By Marcy Gordon
AP Business Writer
Washington — The government will face a complex and delicate task when it moves to unwind the federal financial bailout that officially ends in October, and the rescue will leave a deep impact the economy long afterward, according to a report from a government monitoring panel.
The $700 billion taxpayer bailout will leave a legacy in financial markets, which may now be convinced the government will rescue financial institutions considered too big to fail, according to a new report by the Congressional Oversight Panel.
That expectation gives big banks and other institutions an advantage in raising capital that smaller ones don’t enjoy and encourages a “moral hazard” for the big banks to take risks again, according to the report, which was released Thursday.
According to the report, as a result of the so-called Troubled Asset Relief Program, or TARP, the Treasury Department now holds hundreds of billions of dollars of assets — about $258 billion as of Dec. 31 — that it must eventually sell. That will require a delicate balance between maximizing the return to taxpayers and maintaining financial stability.
“There are … unavoidable political considerations that will affect these decisions, and that political context in the current environment can shift quickly and unpredictably,” according to the report.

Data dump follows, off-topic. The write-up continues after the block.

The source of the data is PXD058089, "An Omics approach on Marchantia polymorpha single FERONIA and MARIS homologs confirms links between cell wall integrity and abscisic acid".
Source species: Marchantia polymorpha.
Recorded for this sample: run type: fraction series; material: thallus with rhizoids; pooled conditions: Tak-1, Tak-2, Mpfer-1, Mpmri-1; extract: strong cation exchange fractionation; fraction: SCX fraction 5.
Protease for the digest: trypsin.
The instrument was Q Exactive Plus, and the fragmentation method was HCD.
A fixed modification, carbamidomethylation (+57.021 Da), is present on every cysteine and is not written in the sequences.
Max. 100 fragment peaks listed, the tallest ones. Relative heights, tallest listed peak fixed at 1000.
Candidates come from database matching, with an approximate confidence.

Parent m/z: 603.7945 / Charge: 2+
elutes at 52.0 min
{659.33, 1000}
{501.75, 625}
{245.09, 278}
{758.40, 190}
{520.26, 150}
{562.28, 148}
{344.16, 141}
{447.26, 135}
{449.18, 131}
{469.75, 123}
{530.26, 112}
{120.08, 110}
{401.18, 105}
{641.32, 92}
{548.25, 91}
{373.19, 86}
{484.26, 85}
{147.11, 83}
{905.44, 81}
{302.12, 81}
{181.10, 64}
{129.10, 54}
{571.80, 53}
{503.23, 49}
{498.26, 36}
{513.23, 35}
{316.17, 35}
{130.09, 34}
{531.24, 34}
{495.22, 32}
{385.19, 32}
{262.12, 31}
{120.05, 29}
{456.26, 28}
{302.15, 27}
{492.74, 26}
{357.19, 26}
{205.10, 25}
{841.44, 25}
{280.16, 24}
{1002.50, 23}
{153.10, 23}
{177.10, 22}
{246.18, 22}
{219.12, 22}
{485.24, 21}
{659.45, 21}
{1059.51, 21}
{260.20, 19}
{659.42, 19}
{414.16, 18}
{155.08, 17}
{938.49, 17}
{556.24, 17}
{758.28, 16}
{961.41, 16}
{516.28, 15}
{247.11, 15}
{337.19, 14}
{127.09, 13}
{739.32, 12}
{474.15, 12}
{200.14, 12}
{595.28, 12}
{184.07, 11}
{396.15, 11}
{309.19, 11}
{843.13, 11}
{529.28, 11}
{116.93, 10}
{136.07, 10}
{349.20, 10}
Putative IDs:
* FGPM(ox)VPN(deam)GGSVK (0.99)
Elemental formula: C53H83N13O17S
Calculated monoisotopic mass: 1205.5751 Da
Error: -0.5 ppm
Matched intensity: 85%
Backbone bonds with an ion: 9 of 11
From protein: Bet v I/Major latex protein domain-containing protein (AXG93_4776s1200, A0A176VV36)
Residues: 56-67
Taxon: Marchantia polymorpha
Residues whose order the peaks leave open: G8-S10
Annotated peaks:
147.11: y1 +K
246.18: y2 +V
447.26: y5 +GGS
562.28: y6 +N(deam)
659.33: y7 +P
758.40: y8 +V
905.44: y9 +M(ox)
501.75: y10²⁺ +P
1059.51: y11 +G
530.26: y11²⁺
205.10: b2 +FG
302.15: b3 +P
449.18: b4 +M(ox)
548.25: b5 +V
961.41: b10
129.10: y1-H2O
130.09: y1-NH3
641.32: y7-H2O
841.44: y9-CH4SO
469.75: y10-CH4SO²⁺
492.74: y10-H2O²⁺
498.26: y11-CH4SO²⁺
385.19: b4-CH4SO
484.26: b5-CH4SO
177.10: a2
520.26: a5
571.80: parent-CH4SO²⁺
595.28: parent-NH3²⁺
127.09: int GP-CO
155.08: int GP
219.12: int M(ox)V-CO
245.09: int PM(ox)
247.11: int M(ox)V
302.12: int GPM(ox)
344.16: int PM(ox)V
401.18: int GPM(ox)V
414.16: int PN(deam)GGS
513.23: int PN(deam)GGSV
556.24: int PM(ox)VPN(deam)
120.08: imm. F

There is also the question of how the banks, other financial firms and automakers that received bailout aid intend to make the taxpayers whole, according to the panel.
“In fact, TARP will live on for years,” panel chairwoman Elizabeth Warren said in a call with reporters Wednesday, noting that Treasury will still have authority to dispense some money and will be managing the hundreds of billions in assets. “Treasury must learn from the mistakes it made over the past year,” she said.
In response to the report, Treasury spokeswoman Meg Reilly said the department “has demonstrated a cautious, transparent and disciplined approach in winding down the emergency programs, which is already yielding positive returns for taxpayers and the health of the economy.”
Treasury estimates that TARP programs aimed at stabilizing the banking system will earn a profit thanks to dividends, interest, early repayments and the sale of the government’s stakes in the institutions receiving aid, according to a statement attributed to Reilly.
The panel, one of three oversight mechanisms Congress mandated for the bailout that it enacted at the height of the financial crisis in October 2008, makes periodic assessments of how the government is managing the rescue program.